Andie Sue: Dr. Lerman first amputated my leg when I was 15 months old. He seen me figure out what I wanted to do with life. He seen me figure out my love for horses. And it's been really cool to show him all of the new competitions that I've gone to and the awards I've received. Dr. Lerman and Eric have been super supportive for my journey to the Paralympics.

Bottom third: Eric Smith, Certified Prosthetist

Eric Smith: Designing a prosthesis around the equestrian work that Andie Sue's doing has been really fun. We had to go outside the box and see a design of a prosthesis that is going to fit and function right as she's in those stirrups.

Bottom third: Kaysie Li, patient at Shriners Children's

Kaysie Li: My interest in dogs actually didn't really start until I was 14, and I've always loved them, dogs, because they're super cute. They make an impact when you're going through a surgery. Just like having that fluffy dog, cute dog right next to you. I want to do that for other people because that felt really good when it was done for me.

Kaysie Li: This is Rusty. He's a red tri Australian shepherd being trained for service and therapy.

Kaysie Li: Eric has been amazing about making our prosthetics. He always makes sure that they are fit right. He cares about just the tiniest bit of detail.

Eric Smith: It's really fun to match the prosthesis with the legs. And so they really feel like it's part of them and it's part of what makes them special and strong.

Barbie: See, it's really hard to say thank you enough to the staff. They've done so much for our family. And I don't even know how to express that gratitude to them for how comfortable they've made us feel. A lot of people would say it's just impossible and Shriners has said every step of the way it's possible. So thank you.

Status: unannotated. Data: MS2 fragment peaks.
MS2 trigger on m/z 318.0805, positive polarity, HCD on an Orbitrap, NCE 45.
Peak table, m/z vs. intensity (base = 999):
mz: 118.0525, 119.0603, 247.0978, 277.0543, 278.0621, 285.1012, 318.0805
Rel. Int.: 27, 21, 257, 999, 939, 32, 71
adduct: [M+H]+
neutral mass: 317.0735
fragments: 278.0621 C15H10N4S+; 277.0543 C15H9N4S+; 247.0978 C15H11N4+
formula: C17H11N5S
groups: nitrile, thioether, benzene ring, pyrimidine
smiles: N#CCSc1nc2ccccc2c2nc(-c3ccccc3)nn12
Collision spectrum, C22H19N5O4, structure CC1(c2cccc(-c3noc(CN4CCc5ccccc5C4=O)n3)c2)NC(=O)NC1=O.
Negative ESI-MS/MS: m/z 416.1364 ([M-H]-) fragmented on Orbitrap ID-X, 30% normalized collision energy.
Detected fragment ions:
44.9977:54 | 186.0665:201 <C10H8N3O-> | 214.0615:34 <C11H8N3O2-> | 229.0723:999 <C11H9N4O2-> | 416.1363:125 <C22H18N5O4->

End screen: Shriners Children's Northern California logo

Meet Kaysie Li and Andie Sue

The sisters credit our POPS team for going above and beyond to provide care that allows them to achieve their dreams.

Kaysie Li with her dog

Kaysie Li with her dog that she is training to be a service animal.

Andie Sue wearing riding gear

Andie Sue posing with her competitive horseback riding gear.

prosthetist Eric Smith working with Andie Sue

Andie Sue with certified prosthetist Eric Smith during an appointment.

Kaysie Li with her dog

Kaysie Li with her service dog hanging out in the hallway at Shriners Children’s while her sister was in an appointment.

Eric Smith working in POPS department

Certified prosthetist Eric Smith working in the POPS lab at Shriners Children’s Northern California.

Andie Sue with her mother, Barbie

Andie Sue and her mother, Barbie.

Excellence in Care


orthopedic conditions treated at shriners children's

Orthopedic Care
Shriners Children's locations ranked by U.S. News & World Report among the "best children’s hospitals for orthopedics" in the United States in 2020.
Orthopedic Care at Shriners Children's Northern California